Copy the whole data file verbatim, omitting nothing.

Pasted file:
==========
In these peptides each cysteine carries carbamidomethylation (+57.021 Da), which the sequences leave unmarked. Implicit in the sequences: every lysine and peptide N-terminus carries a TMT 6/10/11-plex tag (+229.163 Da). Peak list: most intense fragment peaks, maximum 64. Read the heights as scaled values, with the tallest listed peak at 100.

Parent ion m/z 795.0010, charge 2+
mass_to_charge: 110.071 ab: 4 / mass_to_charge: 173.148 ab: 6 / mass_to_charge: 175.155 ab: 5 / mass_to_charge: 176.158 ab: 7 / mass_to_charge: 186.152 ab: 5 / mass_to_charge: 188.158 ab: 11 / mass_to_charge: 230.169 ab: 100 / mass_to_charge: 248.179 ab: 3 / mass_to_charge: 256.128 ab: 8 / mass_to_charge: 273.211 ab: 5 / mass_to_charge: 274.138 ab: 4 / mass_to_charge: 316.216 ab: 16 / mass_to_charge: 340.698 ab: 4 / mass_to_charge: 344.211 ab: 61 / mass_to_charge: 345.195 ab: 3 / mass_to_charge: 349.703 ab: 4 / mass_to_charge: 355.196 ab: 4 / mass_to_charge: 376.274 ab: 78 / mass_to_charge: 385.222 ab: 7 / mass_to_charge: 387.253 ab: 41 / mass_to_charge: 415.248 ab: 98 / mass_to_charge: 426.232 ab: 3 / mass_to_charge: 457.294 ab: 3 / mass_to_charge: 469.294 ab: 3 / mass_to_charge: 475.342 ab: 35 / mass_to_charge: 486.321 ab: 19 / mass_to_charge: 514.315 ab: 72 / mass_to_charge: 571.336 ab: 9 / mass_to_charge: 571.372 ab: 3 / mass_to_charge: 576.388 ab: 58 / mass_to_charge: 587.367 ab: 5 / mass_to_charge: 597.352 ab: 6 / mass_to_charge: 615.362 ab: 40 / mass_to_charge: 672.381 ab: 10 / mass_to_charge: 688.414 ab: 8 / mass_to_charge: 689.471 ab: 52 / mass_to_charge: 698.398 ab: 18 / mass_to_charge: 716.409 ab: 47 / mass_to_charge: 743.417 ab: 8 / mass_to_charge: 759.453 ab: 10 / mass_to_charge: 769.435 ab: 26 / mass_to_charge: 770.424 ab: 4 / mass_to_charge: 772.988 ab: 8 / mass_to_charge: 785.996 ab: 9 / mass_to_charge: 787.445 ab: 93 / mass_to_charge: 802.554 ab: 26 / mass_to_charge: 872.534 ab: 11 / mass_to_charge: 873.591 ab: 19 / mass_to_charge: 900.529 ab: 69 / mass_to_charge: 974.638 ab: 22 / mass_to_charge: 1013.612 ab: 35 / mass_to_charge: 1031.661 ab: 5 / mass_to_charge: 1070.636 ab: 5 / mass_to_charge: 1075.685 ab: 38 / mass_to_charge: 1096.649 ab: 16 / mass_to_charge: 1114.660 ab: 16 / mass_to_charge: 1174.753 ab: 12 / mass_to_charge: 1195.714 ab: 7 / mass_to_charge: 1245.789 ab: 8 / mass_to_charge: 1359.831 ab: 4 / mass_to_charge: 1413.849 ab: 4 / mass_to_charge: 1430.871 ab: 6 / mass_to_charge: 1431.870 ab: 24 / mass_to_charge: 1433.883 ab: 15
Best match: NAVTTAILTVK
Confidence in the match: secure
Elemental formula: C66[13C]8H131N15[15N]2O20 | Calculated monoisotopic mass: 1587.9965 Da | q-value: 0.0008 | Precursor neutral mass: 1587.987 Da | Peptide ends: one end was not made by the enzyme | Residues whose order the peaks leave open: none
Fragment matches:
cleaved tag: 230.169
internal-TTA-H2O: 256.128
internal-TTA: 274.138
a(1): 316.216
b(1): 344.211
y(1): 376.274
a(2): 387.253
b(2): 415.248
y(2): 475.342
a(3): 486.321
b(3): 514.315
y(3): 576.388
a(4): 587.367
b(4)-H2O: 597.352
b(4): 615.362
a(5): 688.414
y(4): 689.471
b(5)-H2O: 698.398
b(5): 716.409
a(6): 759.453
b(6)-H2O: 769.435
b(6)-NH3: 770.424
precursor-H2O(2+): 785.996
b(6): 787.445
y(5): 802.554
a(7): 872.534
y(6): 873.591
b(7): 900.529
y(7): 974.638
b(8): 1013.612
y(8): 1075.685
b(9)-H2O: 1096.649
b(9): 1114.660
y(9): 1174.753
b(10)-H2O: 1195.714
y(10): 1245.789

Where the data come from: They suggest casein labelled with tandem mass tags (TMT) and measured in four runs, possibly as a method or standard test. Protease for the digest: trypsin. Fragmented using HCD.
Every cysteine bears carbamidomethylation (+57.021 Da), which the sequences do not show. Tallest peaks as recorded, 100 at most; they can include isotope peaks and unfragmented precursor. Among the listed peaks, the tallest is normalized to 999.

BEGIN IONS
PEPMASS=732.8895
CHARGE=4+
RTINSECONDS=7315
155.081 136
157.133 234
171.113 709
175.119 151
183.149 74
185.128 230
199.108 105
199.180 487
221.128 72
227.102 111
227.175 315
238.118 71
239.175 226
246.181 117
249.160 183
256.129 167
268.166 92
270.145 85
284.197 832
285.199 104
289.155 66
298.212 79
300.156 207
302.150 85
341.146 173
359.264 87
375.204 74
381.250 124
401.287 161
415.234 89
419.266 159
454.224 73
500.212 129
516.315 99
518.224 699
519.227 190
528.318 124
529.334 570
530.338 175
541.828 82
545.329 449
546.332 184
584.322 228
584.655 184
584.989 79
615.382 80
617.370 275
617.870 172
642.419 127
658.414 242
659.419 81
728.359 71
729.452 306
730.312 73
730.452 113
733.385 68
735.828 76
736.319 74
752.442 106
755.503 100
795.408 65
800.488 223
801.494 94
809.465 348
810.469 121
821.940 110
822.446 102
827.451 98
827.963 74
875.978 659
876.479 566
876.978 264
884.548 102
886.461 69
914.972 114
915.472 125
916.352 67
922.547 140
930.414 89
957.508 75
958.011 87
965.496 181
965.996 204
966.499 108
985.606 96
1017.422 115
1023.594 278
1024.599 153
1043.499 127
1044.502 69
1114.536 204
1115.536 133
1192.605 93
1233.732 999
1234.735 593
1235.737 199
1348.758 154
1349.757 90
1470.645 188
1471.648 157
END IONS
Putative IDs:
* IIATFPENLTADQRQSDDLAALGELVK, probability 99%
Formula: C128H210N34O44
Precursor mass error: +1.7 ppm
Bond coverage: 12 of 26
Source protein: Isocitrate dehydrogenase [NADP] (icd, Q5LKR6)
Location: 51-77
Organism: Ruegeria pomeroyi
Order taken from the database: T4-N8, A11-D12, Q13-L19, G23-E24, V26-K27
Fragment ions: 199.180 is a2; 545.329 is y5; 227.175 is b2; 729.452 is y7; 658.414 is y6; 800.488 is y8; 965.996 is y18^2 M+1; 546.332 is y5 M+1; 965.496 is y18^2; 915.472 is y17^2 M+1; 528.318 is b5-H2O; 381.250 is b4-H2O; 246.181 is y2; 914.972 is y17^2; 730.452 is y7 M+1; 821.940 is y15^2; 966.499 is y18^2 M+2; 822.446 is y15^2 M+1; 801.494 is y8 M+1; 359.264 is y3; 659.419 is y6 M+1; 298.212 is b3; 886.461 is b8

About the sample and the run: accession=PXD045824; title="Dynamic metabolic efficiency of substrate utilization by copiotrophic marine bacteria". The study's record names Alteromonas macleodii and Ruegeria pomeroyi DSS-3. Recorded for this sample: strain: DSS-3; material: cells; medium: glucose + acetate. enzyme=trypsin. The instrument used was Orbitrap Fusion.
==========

In these peptides each cysteine carries carbamidomethylation (+57.021 Da), which the sequences leave unmarked. Implicit in the sequences: every lysine and peptide N-terminus carries a TMT 6/10/11-plex tag (+229.163 Da). Peak list: most intense fragment peaks, maximum 64. Read the heights as scaled values, with the tallest listed peak at 100.

Parent ion m/z 795.0010, charge 2+
mass_to_charge: 110.071 ab: 4 / mass_to_charge: 173.148 ab: 6 / mass_to_charge: 175.155 ab: 5 / mass_to_charge: 176.158 ab: 7 / mass_to_charge: 186.152 ab: 5 / mass_to_charge: 188.158 ab: 11 / mass_to_charge: 230.169 ab: 100 / mass_to_charge: 248.179 ab: 3 / mass_to_charge: 256.128 ab: 8 / mass_to_charge: 273.211 ab: 5 / mass_to_charge: 274.138 ab: 4 / mass_to_charge: 316.216 ab: 16 / mass_to_charge: 340.698 ab: 4 / mass_to_charge: 344.211 ab: 61 / mass_to_charge: 345.195 ab: 3 / mass_to_charge: 349.703 ab: 4 / mass_to_charge: 355.196 ab: 4 / mass_to_charge: 376.274 ab: 78 / mass_to_charge: 385.222 ab: 7 / mass_to_charge: 387.253 ab: 41 / mass_to_charge: 415.248 ab: 98 / mass_to_charge: 426.232 ab: 3 / mass_to_charge: 457.294 ab: 3 / mass_to_charge: 469.294 ab: 3 / mass_to_charge: 475.342 ab: 35 / mass_to_charge: 486.321 ab: 19 / mass_to_charge: 514.315 ab: 72 / mass_to_charge: 571.336 ab: 9 / mass_to_charge: 571.372 ab: 3 / mass_to_charge: 576.388 ab: 58 / mass_to_charge: 587.367 ab: 5 / mass_to_charge: 597.352 ab: 6 / mass_to_charge: 615.362 ab: 40 / mass_to_charge: 672.381 ab: 10 / mass_to_charge: 688.414 ab: 8 / mass_to_charge: 689.471 ab: 52 / mass_to_charge: 698.398 ab: 18 / mass_to_charge: 716.409 ab: 47 / mass_to_charge: 743.417 ab: 8 / mass_to_charge: 759.453 ab: 10 / mass_to_charge: 769.435 ab: 26 / mass_to_charge: 770.424 ab: 4 / mass_to_charge: 772.988 ab: 8 / mass_to_charge: 785.996 ab: 9 / mass_to_charge: 787.445 ab: 93 / mass_to_charge: 802.554 ab: 26 / mass_to_charge: 872.534 ab: 11 / mass_to_charge: 873.591 ab: 19 / mass_to_charge: 900.529 ab: 69 / mass_to_charge: 974.638 ab: 22 / mass_to_charge: 1013.612 ab: 35 / mass_to_charge: 1031.661 ab: 5 / mass_to_charge: 1070.636 ab: 5 / mass_to_charge: 1075.685 ab: 38 / mass_to_charge: 1096.649 ab: 16 / mass_to_charge: 1114.660 ab: 16 / mass_to_charge: 1174.753 ab: 12 / mass_to_charge: 1195.714 ab: 7 / mass_to_charge: 1245.789 ab: 8 / mass_to_charge: 1359.831 ab: 4 / mass_to_charge: 1413.849 ab: 4 / mass_to_charge: 1430.871 ab: 6 / mass_to_charge: 1431.870 ab: 24 / mass_to_charge: 1433.883 ab: 15
Best match: NAVTTAILTVK
Confidence in the match: secure
Elemental formula: C66[13C]8H131N15[15N]2O20 | Calculated monoisotopic mass: 1587.9965 Da | q-value: 0.0008 | Precursor neutral mass: 1587.987 Da | Peptide ends: one end was not made by the enzyme | Residues whose order the peaks leave open: none
Fragment matches:
cleaved tag: 230.169
internal-TTA-H2O: 256.128
internal-TTA: 274.138
a(1): 316.216
b(1): 344.211
y(1): 376.274
a(2): 387.253
b(2): 415.248
y(2): 475.342
a(3): 486.321
b(3): 514.315
y(3): 576.388
a(4): 587.367
b(4)-H2O: 597.352
b(4): 615.362
a(5): 688.414
y(4): 689.471
b(5)-H2O: 698.398
b(5): 716.409
a(6): 759.453
b(6)-H2O: 769.435
b(6)-NH3: 770.424
precursor-H2O(2+): 785.996
b(6): 787.445
y(5): 802.554
a(7): 872.534
y(6): 873.591
b(7): 900.529
y(7): 974.638
b(8): 1013.612
y(8): 1075.685
b(9)-H2O: 1096.649
b(9): 1114.660
y(9): 1174.753
b(10)-H2O: 1195.714
y(10): 1245.789

Where the data come from: They suggest casein labelled with tandem mass tags (TMT) and measured in four runs, possibly as a method or standard test. Protease for the digest: trypsin. Fragmented using HCD.
Every cysteine bears carbamidomethylation (+57.021 Da), which the sequences do not show. Tallest peaks as recorded, 100 at most; they can include isotope peaks and unfragmented precursor. Among the listed peaks, the tallest is normalized to 999.

BEGIN IONS
PEPMASS=732.8895
CHARGE=4+
RTINSECONDS=7315
155.081 136
157.133 234
171.113 709
175.119 151
183.149 74
185.128 230
199.108 105
199.180 487
221.128 72
227.102 111
227.175 315
238.118 71
239.175 226
246.181 117
249.160 183
256.129 167
268.166 92
270.145 85
284.197 832
285.199 104
289.155 66
298.212 79
300.156 207
302.150 85
341.146 173
359.264 87
375.204 74
381.250 124
401.287 161
415.234 89
419.266 159
454.224 73
500.212 129
516.315 99
518.224 699
519.227 190
528.318 124
529.334 570
530.338 175
541.828 82
545.329 449
546.332 184
584.322 228
584.655 184
584.989 79
615.382 80
617.370 275
617.870 172
642.419 127
658.414 242
659.419 81
728.359 71
729.452 306
730.312 73
730.452 113
733.385 68
735.828 76
736.319 74
752.442 106
755.503 100
795.408 65
800.488 223
801.494 94
809.465 348
810.469 121
821.940 110
822.446 102
827.451 98
827.963 74
875.978 659
876.479 566
876.978 264
884.548 102
886.461 69
914.972 114
915.472 125
916.352 67
922.547 140
930.414 89
957.508 75
958.011 87
965.496 181
965.996 204
966.499 108
985.606 96
1017.422 115
1023.594 278
1024.599 153
1043.499 127
1044.502 69
1114.536 204
1115.536 133
1192.605 93
1233.732 999
1234.735 593
1235.737 199
1348.758 154
1349.757 90
1470.645 188
1471.648 157
END IONS
Putative IDs:
* IIATFPENLTADQRQSDDLAALGELVK, probability 99%
Formula: C128H210N34O44
Precursor mass error: +1.7 ppm
Bond coverage: 12 of 26
Source protein: Isocitrate dehydrogenase [NADP] (icd, Q5LKR6)
Location: 51-77
Organism: Ruegeria pomeroyi
Order taken from the database: T4-N8, A11-D12, Q13-L19, G23-E24, V26-K27
Fragment ions: 199.180 is a2; 545.329 is y5; 227.175 is b2; 729.452 is y7; 658.414 is y6; 800.488 is y8; 965.996 is y18^2 M+1; 546.332 is y5 M+1; 965.496 is y18^2; 915.472 is y17^2 M+1; 528.318 is b5-H2O; 381.250 is b4-H2O; 246.181 is y2; 914.972 is y17^2; 730.452 is y7 M+1; 821.940 is y15^2; 966.499 is y18^2 M+2; 822.446 is y15^2 M+1; 801.494 is y8 M+1; 359.264 is y3; 659.419 is y6 M+1; 298.212 is b3; 886.461 is b8

About the sample and the run: accession=PXD045824; title="Dynamic metabolic efficiency of substrate utilization by copiotrophic marine bacteria". The study's record names Alteromonas macleodii and Ruegeria pomeroyi DSS-3. Recorded for this sample: strain: DSS-3; material: cells; medium: glucose + acetate. enzyme=trypsin. The instrument used was Orbitrap Fusion.